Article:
- Shot examples Culture: (my favorite) A view of someone’s nose down to the table showcasing the food they are eating as they take a bite, a dancer, people in the streets, a busy market, the delicacies of the country, differences from your own country, people doing PDA, interestingly dressed people (please ask before filming people, it may make them uncomfortable), cars driving past, village life, and the view from your car as you ride through a city.
ProTip: ‘Steal Like an Artist’ (another highly recommended book). This means to get inspiration from things already created. Watch your favorite travel videos. Write down the shots you enjoyed and what you liked about it. Try and incorporate those shots/ideas/themes to your own video (with your own style, of course! This doesn’t mean to make a list of all their shots and completely replicate their video)! It also works if a lot of people also liked it and found it entertaining.
My second video created after reading the majority of How To Shoot Video That Doesn’t Suck. You can tell I was far more comfortable with it.
Know Your Camera
Know how to work your camera for goodness sake. Know how to use all the different modes before going on your trip and how to use the correct settings for different times of day, etc. This is pretty self-explanatory so I won’t go into too much detail. Basically, don’t use your camera for the first time on vacation. Practice makes perfect!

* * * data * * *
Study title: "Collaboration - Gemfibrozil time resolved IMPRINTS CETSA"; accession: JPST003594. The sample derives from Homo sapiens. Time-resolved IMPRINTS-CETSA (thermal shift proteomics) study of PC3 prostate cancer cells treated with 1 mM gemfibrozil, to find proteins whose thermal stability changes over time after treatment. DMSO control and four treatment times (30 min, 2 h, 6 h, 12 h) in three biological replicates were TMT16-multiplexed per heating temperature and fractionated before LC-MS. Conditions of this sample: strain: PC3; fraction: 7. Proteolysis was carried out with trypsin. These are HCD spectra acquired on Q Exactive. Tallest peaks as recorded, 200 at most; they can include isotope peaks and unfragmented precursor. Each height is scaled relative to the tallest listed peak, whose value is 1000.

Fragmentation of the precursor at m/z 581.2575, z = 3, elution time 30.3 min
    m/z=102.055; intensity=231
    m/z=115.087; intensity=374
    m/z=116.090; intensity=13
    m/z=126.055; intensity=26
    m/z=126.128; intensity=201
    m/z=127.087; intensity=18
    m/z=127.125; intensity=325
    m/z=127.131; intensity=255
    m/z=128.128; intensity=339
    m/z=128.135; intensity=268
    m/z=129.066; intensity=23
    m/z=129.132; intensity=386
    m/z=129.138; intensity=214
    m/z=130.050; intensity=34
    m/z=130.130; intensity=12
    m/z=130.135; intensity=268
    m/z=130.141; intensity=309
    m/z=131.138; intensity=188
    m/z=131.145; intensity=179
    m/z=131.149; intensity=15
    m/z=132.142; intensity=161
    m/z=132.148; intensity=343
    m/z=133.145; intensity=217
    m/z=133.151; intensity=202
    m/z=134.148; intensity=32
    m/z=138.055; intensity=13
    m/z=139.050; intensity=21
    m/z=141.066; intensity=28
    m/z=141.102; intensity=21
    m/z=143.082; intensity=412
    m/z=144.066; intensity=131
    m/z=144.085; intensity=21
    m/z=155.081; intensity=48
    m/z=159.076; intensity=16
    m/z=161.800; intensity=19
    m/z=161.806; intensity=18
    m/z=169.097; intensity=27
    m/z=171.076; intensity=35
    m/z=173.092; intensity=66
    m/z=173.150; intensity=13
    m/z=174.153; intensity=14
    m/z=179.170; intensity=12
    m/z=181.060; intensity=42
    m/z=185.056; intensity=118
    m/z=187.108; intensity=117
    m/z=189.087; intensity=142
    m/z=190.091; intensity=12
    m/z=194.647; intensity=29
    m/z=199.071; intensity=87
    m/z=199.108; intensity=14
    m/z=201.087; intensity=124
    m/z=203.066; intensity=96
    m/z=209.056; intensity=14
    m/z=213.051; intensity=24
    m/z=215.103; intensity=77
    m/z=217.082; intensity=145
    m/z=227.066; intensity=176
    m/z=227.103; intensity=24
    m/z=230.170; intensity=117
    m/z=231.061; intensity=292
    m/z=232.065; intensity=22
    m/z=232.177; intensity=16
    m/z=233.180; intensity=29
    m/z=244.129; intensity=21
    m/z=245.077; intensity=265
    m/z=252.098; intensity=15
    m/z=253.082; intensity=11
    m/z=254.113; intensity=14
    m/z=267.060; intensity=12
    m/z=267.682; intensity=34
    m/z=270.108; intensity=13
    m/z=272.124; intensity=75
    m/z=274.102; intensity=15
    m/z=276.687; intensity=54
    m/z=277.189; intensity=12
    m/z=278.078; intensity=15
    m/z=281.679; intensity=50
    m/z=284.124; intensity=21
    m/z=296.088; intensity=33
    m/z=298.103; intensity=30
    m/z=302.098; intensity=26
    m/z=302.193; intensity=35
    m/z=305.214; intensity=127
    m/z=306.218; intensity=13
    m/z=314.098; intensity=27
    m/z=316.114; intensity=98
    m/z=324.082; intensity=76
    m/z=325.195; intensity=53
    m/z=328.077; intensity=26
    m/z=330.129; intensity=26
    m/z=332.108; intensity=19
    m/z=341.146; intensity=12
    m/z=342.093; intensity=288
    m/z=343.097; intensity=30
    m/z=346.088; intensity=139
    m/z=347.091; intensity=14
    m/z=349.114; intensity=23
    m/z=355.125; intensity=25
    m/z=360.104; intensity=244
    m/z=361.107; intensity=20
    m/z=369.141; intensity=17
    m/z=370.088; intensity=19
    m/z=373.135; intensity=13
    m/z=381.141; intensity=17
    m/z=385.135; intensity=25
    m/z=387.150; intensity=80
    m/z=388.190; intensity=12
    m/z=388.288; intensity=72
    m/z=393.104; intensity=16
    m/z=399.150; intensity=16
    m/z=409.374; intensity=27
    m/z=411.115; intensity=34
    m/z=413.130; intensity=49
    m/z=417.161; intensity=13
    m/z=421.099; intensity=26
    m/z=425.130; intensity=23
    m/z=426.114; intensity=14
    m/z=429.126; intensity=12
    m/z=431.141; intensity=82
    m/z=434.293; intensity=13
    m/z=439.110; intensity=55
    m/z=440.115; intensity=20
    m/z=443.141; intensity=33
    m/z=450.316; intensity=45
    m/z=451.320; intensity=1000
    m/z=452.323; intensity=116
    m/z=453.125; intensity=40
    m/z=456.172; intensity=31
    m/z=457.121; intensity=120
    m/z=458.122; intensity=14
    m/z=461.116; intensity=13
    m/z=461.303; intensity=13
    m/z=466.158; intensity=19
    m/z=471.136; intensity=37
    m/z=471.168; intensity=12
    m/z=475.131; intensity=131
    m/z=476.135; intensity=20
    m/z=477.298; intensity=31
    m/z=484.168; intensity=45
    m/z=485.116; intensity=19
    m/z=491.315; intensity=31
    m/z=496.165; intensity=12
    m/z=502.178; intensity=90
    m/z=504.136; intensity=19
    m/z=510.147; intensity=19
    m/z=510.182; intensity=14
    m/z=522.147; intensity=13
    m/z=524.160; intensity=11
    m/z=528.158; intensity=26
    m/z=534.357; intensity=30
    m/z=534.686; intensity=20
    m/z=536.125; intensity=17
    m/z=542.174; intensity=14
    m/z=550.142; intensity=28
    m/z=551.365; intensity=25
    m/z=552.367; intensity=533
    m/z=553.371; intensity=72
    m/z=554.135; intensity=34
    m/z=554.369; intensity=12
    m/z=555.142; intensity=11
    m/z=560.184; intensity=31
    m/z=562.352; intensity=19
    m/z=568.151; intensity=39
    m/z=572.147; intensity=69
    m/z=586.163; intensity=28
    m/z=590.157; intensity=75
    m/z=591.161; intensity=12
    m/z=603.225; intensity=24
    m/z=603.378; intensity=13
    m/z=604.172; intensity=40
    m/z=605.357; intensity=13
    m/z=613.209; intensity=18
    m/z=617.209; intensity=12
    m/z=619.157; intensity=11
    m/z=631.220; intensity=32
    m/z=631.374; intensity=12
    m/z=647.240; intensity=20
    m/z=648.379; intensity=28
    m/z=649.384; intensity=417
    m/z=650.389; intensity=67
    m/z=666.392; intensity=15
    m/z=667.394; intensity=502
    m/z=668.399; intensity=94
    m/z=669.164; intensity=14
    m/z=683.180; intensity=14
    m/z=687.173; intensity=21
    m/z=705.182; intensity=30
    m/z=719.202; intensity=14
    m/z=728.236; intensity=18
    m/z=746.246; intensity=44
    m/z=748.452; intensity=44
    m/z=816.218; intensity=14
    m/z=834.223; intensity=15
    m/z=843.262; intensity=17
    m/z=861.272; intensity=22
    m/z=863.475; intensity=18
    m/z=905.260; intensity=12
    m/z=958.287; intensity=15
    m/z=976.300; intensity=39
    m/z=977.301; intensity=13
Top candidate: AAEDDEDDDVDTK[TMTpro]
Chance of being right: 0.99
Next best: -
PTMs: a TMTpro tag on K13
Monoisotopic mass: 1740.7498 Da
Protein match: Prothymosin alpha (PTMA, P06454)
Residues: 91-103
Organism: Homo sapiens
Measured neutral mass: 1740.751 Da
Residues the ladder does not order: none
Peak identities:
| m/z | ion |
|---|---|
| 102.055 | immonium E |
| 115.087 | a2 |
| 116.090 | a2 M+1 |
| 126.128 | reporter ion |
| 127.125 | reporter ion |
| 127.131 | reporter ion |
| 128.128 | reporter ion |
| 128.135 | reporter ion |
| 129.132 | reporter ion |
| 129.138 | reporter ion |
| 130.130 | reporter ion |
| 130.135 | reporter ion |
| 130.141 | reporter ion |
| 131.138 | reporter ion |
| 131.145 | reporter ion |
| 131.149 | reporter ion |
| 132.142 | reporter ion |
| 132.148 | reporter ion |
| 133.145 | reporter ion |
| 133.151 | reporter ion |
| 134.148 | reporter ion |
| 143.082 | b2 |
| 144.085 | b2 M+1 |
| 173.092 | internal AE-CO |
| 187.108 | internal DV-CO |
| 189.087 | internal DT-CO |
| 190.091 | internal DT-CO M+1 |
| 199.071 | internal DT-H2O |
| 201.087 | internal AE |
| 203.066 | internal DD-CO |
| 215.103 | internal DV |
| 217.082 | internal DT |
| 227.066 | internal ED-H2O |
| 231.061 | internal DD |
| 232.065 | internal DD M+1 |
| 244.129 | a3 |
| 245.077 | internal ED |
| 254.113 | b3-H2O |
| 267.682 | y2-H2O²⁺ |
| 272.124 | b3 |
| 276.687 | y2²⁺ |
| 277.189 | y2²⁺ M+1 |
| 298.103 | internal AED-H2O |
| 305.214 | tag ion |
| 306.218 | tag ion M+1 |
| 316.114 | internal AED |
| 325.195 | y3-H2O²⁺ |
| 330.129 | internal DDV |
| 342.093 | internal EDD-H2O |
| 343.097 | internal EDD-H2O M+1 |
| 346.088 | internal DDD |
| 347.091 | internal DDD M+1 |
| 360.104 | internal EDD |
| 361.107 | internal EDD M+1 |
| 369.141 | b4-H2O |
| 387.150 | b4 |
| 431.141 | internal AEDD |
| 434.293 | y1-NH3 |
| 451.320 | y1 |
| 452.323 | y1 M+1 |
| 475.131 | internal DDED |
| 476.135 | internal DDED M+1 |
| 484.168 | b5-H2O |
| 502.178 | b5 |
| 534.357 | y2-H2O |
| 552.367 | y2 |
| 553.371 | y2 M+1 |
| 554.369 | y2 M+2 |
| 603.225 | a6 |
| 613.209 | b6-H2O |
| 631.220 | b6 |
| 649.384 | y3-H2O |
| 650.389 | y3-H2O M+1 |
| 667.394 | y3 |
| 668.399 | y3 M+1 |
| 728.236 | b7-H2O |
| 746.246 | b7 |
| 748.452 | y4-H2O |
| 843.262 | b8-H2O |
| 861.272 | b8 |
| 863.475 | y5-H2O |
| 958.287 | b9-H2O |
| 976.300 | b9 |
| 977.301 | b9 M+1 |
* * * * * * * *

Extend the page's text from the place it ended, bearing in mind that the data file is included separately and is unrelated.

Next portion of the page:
Steady as she goes!
Please make sure your video isn’t jumping all over the place. You don’t have to buy a $2,000 glidecam to accomplish this. Either use a tripod, or use an object as something to stabilize your camera. A lot of times you can find random items already in your vicinity to place or lean your camera against to keep it steadier. If you do want your videos to seem more professional without breaking the bank, you may want to buy a monopod or cheaper Glidecam so you can walk and still have steady video. Most wedding videographers swear by these things, but they may take up a good bit of room in your luggage or carry on. To me, since I am aspiring to be a professional videographer, it is worth it.
Lighting is important
If you’re filming landscape shots and cities that can be filmed at different times of day, try doing it when lighting is different or interesting. This means maybe waking up a little earlier to film at dawn, or being outside for dusk or even venturing out immediately after a summer rainstorm has blown through. I have found that filming a different times shows a bigger picture of what the setting is like. Personally I find the glowy feel that dusk and dawn bring to be incredibly soothing and calming. It shows a different side to the adventures. Even some sculptures are different at different times of day. For example the Trevi Fountain in Rome should be visited morning, daytime, and night to get the full experience. Show your viewers the full experience.
ProTip: To avoid losing footage, upload all photos/videos to your laptop each night after you’re finished. I have lost a GoPro camera full of videos from a trip and continue to kick myself for not backing it up each night. I could have had 3/4 of the photos that were lost. This also keeps room on your SD card for more footage!
Be sure to read Part 2: Editing Your Film for more tips on making epic videos!
I also feel the need to add that I was not paid or asked to review any of the products. They all come from my own personal recommendations.